Blue Law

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Blue Law

A law intended to enforce religious morality. In general, blue laws refer to public observance of holy days through the restriction of commerce. While most blue laws in the United States have been repealed, many states restrict the sale of alcohol on Sunday, the Christian Sabbath. Other countries have similar restrictions on Jewish, Islamic and other holidays.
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In identifying a secular purpose for the Sunday law, it is not surprising that Harlan did not cite Holy Trinity or discuss whether Sabbath laws could be supported on grounds that America was a Christian nation.
In earlier challenges involving Sunday law questions, the Court upheld convictions based on jury verdicts returned on Sundays.
37) Although blasphemy prosecutions and exclusions from oath taking died off by mid-century and Sunday laws were later justified on public health and welfare grounds, the legacy of a close relationship between Christianity and the law persisted.
On Sunday, December 3, 1882, a day described by the New York Times as one "long to be remembered in the history of this City," (1) New York's finest took to the streets and with great zeal arrested 137 persons for various violations of the newly codified "Crimes against the Person and Against Public Decency and Good Morals," otherwise known as the Sunday Laws.
In what would appear to be an effort to maximize publicity for the case, Judge Arnaux invited notables to the December 21st hearing, including David Dudley Field, the eminent jurist, famous for codifying the Penal Law (he declined the invitation), and organizations interested in the observance of the Sunday laws, such as the Sunday Closing League.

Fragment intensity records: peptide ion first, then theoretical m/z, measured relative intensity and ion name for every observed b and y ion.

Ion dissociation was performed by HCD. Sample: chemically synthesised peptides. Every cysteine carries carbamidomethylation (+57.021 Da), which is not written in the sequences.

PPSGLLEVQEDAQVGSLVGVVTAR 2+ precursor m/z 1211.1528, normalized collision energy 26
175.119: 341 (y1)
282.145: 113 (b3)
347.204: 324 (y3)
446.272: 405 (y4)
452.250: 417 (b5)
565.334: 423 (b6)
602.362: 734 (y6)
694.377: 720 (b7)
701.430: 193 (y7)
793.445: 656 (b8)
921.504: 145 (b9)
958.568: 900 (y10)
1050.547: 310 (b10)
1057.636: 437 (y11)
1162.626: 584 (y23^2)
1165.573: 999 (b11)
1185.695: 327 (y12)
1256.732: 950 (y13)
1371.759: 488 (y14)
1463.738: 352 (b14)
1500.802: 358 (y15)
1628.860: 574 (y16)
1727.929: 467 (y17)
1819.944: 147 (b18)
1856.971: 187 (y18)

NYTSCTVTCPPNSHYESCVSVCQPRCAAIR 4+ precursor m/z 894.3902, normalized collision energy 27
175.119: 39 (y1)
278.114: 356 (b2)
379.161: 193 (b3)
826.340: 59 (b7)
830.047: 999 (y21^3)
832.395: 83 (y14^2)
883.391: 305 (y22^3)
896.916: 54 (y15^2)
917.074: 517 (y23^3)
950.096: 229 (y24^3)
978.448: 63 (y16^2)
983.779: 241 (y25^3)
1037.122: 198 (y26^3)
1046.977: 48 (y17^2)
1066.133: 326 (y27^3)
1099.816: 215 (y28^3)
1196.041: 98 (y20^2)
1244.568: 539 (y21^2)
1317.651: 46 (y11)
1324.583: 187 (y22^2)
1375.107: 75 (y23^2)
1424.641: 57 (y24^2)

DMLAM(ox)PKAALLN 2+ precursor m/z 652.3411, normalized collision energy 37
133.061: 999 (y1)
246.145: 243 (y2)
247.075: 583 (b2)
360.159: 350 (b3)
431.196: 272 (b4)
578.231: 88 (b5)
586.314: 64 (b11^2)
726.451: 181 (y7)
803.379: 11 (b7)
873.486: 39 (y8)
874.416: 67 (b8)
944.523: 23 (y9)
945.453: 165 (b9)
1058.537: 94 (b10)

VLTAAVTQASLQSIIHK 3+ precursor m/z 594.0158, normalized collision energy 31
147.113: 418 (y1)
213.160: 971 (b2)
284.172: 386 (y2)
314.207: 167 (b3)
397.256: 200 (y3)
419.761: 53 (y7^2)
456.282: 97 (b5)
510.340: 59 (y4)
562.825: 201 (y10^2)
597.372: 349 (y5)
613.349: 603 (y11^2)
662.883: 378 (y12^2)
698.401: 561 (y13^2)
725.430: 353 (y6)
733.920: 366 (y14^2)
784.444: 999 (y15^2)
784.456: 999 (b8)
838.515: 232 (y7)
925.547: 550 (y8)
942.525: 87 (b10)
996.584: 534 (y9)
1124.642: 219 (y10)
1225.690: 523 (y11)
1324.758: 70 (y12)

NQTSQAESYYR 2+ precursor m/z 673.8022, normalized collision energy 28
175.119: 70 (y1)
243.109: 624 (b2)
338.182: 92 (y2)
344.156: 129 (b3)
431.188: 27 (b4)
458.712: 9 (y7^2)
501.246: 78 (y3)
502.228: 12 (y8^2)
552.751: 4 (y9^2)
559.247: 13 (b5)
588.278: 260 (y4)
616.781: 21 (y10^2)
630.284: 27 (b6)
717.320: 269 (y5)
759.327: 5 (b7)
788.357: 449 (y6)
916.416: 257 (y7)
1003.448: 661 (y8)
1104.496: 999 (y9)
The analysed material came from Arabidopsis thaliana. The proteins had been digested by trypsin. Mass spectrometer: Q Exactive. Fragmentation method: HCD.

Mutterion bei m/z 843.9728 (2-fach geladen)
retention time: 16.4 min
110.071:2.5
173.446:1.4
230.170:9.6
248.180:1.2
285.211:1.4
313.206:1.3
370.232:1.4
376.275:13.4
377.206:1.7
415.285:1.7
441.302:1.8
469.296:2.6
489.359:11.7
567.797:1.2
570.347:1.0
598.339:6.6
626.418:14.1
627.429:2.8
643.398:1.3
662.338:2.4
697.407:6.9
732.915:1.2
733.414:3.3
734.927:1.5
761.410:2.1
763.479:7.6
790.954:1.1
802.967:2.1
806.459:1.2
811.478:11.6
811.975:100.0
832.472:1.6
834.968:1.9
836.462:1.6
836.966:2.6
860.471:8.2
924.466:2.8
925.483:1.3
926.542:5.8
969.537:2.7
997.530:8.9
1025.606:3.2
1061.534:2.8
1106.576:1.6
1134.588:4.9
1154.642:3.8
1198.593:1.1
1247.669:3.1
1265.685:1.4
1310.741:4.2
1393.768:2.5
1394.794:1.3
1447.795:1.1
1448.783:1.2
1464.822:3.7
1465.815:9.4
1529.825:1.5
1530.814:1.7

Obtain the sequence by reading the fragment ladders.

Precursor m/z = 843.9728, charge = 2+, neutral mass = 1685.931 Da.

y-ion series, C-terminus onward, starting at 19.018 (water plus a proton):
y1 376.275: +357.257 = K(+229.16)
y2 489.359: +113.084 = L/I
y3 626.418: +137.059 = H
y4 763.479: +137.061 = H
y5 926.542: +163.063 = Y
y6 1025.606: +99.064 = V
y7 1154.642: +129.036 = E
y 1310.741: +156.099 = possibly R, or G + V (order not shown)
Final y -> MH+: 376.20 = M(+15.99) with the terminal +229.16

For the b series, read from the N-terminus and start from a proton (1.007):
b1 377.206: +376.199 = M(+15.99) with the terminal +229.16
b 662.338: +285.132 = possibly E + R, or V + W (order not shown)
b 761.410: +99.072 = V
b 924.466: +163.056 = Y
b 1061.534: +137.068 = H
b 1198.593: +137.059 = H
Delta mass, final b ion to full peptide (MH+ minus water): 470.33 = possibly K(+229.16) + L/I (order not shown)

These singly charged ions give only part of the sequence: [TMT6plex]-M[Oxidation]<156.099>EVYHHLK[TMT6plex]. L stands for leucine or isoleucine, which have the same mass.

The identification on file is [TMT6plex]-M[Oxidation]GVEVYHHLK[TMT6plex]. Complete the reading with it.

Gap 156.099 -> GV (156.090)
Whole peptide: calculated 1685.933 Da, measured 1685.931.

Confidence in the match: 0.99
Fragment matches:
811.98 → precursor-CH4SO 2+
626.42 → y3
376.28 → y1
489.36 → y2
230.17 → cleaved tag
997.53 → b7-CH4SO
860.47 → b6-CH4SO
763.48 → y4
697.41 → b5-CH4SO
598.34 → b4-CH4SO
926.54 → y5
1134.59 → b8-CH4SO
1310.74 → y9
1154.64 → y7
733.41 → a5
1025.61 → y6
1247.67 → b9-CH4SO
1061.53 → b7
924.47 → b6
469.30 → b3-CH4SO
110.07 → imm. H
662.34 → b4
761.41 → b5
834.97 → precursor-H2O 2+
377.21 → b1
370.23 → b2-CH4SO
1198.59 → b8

8) The injunctions were therefore dissolved, and the police were free to resume arresting Jewish tradespeople for violations of the Sunday laws.
On many occasions, he convinced individual members to introduce legislation he had written and, as he had with the national Sunday law campaign in the late 1880s, testified before Congressional hearings.
He and his allies then sought a Sunday law for the District of Columbia and failed in that attempt as well.
Effective Sunday laws, Crafts argued, did not violate the separation of church and state because they did not impose religion.
While this petition was pending, one Solomon Benjamin in Charleston received a fine for violating the Sunday laws by selling a pair of gloves (to an African American).
There was a division of opinion among Jews, on this case as on Sunday laws in general.
Like the Jews of southern France, Holland, and England, Jews in the colonies gained extensive rights verging on civic parity* The emancipation process for Jews in the United States unfolded at the state level and involved the acquisition of political rights and the establishment of Judaism's equality, which included such issues as the status of missionary societies and Sunday laws, and the place of religion in the public schools and the state.